The number 41, mentioned in the problem, can also be written as sum of a different set of consecutive primes,

**41 = 11 + 13 + 17**. That’s the only 2-digit prime that can be obtained via adding more than one set of consecutive primes.So what other primes can be written as sum of more than 1 set of consecutive primes ? To save typing, I am going to define a new function

**SCP**for “sum of consecutive primes”.There are many 3 digit primes that haveSCP(n)= the number of sets of consecutive primes that can be added to get n.

SoSCP(41) = 2

**SCP**number more than 1. For exampleThere are no 3 digit primes with983 = 23 + 29 + … + 89 + 97(17 primes)

983 = 47 + 53 + … + 101 + 103(13 primes)

SoSCP(983) = 2.

**SCP = 3**. But There are 2 primes with**SCP**number as 4.The other prime is 863.311 = 11 + 13 + .. + 43 + 47(11 primes)

311 = 31 + 37 + … + 53 + 59(7 primes)

311 = 53 + 59 + 61 + 67 + 71

311 = 101 + 103 + 107

On the other hand, the smallest prime with

**SCP**number 3 is**1151**.The smallest prime with

**SCP**number 5 is**34421**.Below one million, the largest prime with34421 = 269 + 271 + … + 701 + 709(71 primes)

34421 = 1429 + 1433 + … + 1567 + 1571(23 primes)

34421 = 3793 + 3797 + … + 3851 + 3853(9 primes)

34421 = 4889 + 4903 + … + 4933 + 4937(7 primes)

34421 = 11467 + 11471 + 11483

**SCP**number as 5 is**988321**. One of the set of consecutive primes that add up to that number isAnd it’s NOT the answer to the Project Euler problem. The988321 = 113 + 127 + … + 3919 + 3923

This has a whopping 515 consecutive primes !

**SCP**number for the answer is just 3.Below 1 million, there is only one prime with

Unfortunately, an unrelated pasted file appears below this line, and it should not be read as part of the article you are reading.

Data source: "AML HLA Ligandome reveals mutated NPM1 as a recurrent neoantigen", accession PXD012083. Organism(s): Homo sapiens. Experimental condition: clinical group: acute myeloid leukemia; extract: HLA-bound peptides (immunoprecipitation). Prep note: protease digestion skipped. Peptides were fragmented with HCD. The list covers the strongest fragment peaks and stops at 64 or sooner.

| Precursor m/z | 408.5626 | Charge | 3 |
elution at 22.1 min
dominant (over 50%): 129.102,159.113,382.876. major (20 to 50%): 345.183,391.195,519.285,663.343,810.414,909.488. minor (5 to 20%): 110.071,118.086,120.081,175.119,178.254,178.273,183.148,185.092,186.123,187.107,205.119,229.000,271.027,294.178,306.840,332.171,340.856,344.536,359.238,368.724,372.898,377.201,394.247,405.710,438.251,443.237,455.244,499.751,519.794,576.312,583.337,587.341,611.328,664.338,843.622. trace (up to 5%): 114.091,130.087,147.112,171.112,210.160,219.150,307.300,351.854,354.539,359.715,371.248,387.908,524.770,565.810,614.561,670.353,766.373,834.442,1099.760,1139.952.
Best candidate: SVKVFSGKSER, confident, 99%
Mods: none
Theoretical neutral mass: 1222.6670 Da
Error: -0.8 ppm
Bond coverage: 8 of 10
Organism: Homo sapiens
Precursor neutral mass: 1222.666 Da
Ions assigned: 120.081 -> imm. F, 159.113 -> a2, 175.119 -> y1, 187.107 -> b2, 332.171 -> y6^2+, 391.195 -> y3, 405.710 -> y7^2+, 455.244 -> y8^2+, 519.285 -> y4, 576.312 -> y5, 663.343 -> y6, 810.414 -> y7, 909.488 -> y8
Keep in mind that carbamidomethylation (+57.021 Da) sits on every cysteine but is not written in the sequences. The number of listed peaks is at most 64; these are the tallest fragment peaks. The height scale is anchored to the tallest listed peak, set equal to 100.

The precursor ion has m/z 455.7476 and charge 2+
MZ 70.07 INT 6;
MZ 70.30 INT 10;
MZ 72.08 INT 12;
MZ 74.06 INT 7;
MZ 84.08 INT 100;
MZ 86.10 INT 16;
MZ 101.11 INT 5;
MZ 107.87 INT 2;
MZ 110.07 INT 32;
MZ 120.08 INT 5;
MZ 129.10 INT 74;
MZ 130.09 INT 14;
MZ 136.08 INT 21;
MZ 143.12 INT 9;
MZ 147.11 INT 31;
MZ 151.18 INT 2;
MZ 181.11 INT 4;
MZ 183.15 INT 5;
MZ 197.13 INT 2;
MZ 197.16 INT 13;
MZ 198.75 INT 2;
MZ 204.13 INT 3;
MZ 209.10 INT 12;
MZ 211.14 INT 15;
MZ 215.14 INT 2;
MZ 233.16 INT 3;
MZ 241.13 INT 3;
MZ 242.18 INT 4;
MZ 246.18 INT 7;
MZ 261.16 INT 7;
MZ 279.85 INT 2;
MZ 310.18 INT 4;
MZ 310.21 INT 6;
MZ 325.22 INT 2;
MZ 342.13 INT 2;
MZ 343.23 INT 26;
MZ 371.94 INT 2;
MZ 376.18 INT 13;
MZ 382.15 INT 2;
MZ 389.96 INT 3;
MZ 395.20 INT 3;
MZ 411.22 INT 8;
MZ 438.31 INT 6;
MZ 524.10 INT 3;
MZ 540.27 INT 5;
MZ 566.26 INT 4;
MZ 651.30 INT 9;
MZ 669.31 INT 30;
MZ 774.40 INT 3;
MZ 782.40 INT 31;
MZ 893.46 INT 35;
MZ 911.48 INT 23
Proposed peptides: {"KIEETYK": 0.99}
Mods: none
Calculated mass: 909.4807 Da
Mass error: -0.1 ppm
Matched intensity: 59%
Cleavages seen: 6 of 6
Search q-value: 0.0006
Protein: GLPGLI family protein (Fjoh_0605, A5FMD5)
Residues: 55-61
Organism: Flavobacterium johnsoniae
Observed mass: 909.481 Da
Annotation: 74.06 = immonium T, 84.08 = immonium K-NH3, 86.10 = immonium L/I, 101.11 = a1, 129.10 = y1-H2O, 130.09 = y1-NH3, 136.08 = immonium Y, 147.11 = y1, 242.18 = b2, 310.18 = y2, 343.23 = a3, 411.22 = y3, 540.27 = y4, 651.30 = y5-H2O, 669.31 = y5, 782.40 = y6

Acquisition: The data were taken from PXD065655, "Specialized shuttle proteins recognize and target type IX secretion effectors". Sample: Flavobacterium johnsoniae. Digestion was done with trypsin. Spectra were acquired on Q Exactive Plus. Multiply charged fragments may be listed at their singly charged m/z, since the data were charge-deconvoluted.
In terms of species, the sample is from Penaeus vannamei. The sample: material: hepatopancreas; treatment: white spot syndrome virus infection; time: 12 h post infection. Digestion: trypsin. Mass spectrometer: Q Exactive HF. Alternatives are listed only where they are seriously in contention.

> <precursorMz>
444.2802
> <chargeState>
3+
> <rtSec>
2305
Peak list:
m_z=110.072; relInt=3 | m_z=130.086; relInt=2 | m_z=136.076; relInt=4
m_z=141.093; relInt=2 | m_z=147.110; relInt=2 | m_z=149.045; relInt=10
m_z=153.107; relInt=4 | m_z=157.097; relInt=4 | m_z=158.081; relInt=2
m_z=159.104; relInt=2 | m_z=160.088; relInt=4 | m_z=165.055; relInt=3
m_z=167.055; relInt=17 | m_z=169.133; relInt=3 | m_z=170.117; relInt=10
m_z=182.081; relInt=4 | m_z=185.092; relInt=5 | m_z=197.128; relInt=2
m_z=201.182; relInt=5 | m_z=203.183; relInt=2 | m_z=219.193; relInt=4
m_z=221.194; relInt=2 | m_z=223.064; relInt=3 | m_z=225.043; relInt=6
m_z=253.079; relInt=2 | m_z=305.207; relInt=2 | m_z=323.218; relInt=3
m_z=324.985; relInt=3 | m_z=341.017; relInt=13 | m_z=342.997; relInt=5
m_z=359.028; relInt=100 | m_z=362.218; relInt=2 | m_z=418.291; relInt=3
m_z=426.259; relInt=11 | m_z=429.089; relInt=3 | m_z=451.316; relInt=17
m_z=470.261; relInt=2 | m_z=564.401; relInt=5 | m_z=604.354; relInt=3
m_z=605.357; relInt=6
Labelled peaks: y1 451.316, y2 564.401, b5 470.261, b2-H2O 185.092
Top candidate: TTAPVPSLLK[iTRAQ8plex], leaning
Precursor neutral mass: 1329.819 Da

**SCP**number as 6, and that is**442019**.That’s a special number. There is no prime below 1 million with442019 = 419 + 421 + … + 2617 + 2621(301 primes)

442019 = 7529 + 7537 + … + 8011 + 8017(57 primes)

442019 = 13229 + 13241 + … + 13553 + 13567(33 primes)

442019 = 17569 + 17573 + … + 17791 + 17807(25 primes)

442019 = 49069 + 49081 + … + 49139 + 49157(9 primes)

442019 = 147331 + 147341 + 147347

**SCP = 7**.What’s the point of all this ? Not much, except that prime numbers are fascinating. If you want to know more about the mathematical research done on them, I highly recommend reading Prime Obsession. Don’t let the topic turn you away from reading it. It’s a very easy book to read, and is enormous fun. I know that’s hard to believe, but it really is, and that’s why it’s one of my all time favorite books.

UPDATE : Added some more analysis in a follow-up post.

Is 1 not a prime number? If it is prime then

ReplyDelete1 + 2 + 3 = 6 (does not add up to a prime number) !

Will you please explain?

Kedar,

Delete1 is not considered a prime number for good reasons. Any integer > 1 can be expressed as UNIQUE product of primes. For example, 21=3 x 7. If you consider 1 as prime, then this would never be true, as 21=3x7x1 and 21=3x7x1x1x1x1 etc. Multiplying by 1 is pointless. So considering 1 as non-prime, makes many theorems useful.

Secondly, not every addition of consecutive primes gives a prime. For example,

2 + 3 = 5 (prime)

2 + 3 + 5 = 10 (non-prime)

2 + 3 + 5 + 7 = 17 (prime)

If you keep adding consecutive primes, you will get alternatively odd and even numbers. Since even numbers except 2 are not primes, at least half of the sequences of consecutive primes won't generate a prime.

Hope that helps.

This is beautiful. What would the largest set be if you restricted those sets to a prime number of prime numbers? What would the largest set be then?

ReplyDeleteSmallest example is 5=2+3

All are prime and so is the size of the set.

Thanks for the interesting idea. I have added some more analysis in the follow up post at http://abhayavachat.blogspot.com/2014/09/sum-of-consecutive-primes-part-2.html

Delete